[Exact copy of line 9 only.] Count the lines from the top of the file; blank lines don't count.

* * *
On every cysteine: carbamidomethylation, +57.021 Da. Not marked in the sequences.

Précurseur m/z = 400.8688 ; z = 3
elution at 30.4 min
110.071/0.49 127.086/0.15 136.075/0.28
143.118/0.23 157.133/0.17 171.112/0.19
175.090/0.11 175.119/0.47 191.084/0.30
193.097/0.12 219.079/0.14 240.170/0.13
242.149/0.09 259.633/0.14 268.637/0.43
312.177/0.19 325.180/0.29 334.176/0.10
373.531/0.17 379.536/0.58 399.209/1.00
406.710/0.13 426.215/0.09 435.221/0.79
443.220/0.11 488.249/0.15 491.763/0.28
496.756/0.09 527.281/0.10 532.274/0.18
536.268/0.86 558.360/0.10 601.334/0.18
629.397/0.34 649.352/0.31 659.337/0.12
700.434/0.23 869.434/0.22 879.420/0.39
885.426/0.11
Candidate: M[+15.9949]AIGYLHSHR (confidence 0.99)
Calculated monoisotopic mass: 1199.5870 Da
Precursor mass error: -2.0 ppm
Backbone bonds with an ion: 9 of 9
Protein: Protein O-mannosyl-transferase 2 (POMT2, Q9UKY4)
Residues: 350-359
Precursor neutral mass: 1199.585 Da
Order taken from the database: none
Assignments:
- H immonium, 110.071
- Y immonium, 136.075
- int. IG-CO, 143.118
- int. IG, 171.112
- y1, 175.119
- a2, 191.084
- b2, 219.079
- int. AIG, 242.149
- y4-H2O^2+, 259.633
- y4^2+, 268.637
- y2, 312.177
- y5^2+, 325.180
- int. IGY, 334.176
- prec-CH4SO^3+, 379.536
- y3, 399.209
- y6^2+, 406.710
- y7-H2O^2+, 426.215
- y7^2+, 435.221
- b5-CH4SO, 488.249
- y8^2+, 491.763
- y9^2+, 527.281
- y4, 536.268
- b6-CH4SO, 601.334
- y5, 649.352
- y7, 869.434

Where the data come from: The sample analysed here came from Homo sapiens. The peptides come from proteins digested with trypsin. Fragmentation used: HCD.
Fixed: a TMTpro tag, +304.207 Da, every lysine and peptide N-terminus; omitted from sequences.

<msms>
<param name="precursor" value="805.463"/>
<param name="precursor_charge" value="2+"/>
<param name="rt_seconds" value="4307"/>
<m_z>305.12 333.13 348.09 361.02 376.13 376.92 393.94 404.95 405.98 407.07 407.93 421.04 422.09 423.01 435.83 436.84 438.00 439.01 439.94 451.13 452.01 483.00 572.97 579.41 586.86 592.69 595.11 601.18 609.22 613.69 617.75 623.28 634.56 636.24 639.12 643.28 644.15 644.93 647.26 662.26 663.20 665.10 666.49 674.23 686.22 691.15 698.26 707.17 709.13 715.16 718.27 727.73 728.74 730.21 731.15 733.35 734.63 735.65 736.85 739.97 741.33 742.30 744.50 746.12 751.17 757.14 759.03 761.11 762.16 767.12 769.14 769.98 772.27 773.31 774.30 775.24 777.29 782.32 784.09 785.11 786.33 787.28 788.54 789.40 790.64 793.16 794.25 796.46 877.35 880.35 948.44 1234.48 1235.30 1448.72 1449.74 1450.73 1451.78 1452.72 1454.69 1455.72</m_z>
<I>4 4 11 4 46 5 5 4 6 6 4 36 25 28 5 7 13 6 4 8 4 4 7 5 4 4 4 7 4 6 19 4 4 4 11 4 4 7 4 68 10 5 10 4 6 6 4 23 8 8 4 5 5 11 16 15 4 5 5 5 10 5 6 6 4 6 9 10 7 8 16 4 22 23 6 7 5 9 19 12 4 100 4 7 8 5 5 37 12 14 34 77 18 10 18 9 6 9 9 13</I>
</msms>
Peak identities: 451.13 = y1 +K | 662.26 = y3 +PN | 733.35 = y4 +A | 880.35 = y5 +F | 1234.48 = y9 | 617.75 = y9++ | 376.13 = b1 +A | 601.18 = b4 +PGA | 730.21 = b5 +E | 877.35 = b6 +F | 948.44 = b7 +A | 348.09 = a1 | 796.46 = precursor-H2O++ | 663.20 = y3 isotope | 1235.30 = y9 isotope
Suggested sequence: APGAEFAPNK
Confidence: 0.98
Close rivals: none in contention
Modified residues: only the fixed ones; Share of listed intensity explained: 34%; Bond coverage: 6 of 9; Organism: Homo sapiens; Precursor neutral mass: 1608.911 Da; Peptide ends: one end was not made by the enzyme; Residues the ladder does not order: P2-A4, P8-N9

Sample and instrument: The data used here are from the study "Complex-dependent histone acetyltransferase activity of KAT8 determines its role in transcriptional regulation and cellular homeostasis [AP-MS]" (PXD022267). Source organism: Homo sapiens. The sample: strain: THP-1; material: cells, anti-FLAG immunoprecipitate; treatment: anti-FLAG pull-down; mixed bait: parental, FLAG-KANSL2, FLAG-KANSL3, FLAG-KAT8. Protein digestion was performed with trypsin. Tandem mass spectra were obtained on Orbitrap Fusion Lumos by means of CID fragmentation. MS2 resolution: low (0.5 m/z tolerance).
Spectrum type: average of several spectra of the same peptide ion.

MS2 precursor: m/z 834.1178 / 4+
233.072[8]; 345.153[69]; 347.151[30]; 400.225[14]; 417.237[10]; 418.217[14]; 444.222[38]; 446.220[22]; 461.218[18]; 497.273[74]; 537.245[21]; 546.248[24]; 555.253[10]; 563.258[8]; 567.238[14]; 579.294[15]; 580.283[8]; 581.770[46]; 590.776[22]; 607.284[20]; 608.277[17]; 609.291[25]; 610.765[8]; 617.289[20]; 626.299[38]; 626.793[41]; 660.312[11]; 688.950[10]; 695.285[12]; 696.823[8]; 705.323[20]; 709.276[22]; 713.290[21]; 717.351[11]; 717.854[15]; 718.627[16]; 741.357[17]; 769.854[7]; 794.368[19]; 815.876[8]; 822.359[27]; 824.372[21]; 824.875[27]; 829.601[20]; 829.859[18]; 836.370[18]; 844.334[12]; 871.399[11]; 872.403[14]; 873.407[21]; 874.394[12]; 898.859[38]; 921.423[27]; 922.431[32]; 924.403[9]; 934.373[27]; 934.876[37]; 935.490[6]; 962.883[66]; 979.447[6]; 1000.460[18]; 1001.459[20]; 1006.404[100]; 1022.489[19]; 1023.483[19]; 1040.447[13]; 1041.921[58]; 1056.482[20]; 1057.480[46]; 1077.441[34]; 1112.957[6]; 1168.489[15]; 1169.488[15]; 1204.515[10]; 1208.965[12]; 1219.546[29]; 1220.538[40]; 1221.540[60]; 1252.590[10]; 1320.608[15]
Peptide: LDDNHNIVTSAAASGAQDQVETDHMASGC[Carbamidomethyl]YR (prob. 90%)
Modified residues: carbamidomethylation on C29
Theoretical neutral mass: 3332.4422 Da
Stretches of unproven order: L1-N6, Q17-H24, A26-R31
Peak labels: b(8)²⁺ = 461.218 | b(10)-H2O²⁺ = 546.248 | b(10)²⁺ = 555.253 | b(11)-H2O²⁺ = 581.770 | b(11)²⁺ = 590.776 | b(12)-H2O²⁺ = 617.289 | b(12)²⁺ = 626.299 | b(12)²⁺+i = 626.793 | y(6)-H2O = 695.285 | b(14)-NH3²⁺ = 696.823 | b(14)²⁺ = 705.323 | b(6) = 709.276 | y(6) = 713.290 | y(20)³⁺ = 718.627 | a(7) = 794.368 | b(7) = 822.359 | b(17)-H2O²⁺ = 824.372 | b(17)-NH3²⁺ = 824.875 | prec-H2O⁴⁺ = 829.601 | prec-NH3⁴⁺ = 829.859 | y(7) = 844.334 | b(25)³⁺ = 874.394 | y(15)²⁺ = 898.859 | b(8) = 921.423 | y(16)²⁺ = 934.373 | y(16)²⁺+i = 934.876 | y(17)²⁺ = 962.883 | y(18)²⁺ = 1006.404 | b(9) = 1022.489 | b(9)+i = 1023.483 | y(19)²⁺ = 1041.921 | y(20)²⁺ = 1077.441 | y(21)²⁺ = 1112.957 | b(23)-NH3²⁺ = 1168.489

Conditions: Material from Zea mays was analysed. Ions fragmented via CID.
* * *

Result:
312.177/0.19 325.180/0.29 334.176/0.10